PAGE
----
Viktoriia Kutsuruk, the museum’s Head Conservator, remembers: “We had to decide whether to pack the collection for long-term safekeeping or for transportation to a different location. We had to choose between synthetic materials for transportation or organic materials for long-term storage. We considered different scenarios. It was important at that moment to receive the necessary professional equipment for the evacuation.”

Despite the challenging circumstances, the staff made extraordinary efforts, receiving an immediate response and support from the community. However, there is more work ahead. “There is no funding for one of the main areas – digitisation, but we feel a great need for it, especially during the war. We use sponsor funds, but we would like to have more sustained funding opportunities. Ukrainian heritage is facing very high risks now, so we should hasten to preserve it in digital formats to support Ukraine’s cultural voice in the world. Victory is possible through a joint effort, and cultural institutions have to make a significant contribution to it,” says Myroslava Vertiuk.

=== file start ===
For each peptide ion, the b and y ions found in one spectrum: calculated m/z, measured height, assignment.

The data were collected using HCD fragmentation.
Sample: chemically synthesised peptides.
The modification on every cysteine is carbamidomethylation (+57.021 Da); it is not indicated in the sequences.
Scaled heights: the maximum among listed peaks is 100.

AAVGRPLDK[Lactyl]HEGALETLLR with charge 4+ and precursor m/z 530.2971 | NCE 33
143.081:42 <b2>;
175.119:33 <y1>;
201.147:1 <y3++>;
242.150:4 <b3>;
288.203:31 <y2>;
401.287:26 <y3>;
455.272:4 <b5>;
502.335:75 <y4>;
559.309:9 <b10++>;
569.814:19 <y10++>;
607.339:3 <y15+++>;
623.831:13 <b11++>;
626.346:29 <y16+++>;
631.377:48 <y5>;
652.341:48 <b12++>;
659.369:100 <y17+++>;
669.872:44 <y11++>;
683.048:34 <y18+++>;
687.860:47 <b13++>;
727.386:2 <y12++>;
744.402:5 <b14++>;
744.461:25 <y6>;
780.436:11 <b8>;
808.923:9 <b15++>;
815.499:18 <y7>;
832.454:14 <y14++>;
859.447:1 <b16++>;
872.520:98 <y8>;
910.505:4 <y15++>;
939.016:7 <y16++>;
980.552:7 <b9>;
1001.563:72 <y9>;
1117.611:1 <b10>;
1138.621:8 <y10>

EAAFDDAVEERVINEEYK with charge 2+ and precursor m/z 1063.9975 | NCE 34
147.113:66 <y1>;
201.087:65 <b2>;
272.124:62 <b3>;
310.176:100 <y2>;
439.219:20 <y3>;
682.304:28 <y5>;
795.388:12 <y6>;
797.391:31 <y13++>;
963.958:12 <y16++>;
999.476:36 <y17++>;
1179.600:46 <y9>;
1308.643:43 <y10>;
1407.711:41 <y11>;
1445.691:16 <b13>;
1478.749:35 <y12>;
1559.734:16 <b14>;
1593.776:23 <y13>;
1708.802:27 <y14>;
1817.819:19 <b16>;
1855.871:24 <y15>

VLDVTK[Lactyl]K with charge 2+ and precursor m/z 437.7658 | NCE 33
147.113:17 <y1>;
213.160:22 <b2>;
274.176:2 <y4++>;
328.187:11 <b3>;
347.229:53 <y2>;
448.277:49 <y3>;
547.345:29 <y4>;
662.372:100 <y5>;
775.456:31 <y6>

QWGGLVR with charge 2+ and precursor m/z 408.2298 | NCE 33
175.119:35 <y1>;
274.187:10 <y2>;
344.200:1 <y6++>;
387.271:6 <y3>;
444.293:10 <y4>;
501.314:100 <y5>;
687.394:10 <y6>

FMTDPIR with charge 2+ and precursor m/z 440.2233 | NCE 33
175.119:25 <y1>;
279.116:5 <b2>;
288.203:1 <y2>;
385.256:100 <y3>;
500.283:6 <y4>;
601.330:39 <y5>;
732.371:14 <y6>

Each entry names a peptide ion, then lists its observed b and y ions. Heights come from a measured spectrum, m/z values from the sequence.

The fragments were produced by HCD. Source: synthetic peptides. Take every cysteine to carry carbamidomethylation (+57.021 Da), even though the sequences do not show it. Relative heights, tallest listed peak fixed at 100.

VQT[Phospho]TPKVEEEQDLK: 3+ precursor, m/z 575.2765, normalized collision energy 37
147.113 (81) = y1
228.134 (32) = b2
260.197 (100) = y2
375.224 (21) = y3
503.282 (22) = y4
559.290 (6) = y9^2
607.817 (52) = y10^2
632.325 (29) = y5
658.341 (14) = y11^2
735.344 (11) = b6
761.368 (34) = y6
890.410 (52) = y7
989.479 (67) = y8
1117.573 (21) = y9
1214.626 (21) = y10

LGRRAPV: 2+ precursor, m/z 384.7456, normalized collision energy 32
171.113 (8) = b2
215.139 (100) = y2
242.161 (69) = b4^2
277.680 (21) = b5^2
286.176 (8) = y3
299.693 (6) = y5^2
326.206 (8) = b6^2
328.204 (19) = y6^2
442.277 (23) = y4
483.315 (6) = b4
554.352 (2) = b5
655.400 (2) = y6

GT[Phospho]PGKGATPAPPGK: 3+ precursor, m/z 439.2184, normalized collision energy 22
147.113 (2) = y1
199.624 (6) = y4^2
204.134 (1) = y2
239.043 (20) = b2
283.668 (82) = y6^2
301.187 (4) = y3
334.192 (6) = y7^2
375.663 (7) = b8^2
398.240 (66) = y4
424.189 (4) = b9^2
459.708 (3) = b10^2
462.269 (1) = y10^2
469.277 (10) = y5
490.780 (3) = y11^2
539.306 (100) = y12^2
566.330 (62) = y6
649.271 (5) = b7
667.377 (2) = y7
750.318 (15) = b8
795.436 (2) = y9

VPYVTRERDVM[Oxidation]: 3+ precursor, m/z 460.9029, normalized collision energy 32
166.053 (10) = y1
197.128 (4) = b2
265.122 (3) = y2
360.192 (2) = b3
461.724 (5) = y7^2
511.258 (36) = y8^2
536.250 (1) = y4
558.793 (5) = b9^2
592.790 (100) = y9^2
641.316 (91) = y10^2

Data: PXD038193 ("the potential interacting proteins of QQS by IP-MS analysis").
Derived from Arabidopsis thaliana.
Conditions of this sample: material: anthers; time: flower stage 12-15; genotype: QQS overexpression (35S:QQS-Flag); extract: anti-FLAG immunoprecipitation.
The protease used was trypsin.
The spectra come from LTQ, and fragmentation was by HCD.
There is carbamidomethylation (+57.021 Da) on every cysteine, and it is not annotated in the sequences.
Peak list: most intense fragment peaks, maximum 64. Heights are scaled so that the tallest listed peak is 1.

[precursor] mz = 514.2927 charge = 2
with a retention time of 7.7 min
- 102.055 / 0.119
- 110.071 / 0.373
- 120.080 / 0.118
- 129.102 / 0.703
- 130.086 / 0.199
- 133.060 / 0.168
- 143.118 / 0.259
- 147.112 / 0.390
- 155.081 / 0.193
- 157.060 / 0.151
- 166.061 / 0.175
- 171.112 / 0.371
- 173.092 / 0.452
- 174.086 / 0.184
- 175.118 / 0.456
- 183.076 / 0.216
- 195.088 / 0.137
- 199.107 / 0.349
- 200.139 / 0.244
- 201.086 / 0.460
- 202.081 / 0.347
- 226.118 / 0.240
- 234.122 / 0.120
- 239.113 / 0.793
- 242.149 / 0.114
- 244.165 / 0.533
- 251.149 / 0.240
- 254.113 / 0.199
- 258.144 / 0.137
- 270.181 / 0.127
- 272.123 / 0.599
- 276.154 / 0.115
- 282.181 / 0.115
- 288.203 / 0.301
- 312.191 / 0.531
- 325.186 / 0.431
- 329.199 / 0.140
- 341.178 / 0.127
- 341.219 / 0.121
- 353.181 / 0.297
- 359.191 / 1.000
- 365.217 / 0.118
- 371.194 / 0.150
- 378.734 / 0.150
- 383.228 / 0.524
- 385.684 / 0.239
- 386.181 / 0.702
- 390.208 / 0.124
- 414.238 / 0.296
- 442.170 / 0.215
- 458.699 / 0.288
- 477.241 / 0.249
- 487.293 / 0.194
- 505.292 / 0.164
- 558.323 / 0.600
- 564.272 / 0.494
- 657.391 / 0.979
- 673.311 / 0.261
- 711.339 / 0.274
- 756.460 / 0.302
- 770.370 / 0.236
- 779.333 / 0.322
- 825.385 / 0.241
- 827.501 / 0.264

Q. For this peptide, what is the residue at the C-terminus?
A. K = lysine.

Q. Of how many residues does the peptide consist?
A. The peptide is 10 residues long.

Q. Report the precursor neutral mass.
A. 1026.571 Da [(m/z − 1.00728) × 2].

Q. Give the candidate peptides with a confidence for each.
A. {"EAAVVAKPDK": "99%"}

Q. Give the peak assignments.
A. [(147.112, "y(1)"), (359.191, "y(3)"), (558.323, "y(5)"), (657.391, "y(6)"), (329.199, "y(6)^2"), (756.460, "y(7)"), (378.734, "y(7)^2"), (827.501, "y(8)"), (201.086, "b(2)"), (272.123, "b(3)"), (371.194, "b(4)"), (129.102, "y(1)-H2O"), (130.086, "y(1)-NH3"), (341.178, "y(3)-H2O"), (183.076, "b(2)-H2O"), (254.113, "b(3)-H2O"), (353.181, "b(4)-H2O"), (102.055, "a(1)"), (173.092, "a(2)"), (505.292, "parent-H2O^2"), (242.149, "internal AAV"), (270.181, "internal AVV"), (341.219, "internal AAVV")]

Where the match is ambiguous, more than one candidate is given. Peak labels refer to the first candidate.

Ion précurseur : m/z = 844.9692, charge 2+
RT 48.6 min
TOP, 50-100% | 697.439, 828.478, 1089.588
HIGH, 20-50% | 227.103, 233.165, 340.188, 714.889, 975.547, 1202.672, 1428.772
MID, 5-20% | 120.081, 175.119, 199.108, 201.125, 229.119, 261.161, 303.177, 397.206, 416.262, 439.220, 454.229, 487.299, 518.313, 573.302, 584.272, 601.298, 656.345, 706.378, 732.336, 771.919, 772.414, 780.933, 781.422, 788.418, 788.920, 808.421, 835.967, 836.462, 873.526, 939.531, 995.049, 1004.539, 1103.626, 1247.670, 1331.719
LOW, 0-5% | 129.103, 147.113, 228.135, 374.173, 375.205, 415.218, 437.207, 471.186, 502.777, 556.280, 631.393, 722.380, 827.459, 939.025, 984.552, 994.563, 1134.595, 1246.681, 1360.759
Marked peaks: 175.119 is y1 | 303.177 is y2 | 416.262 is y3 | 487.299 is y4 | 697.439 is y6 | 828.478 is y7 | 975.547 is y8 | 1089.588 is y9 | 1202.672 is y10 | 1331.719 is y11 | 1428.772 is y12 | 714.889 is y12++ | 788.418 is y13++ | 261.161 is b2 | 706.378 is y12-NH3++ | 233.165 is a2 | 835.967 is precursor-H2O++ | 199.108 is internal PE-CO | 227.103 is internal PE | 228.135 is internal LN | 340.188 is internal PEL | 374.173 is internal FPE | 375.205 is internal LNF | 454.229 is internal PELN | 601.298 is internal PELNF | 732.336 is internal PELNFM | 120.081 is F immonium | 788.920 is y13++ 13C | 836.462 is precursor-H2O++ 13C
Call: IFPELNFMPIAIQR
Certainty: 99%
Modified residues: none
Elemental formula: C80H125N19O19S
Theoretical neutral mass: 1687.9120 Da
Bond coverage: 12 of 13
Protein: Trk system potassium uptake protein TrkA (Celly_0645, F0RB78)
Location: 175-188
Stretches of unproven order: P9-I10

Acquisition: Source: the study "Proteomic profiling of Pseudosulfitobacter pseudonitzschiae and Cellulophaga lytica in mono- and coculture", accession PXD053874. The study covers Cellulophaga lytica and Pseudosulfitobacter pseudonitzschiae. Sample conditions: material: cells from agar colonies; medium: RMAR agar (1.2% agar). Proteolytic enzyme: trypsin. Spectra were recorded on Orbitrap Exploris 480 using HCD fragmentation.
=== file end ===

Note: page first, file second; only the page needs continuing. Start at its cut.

Author: Volha Prokharava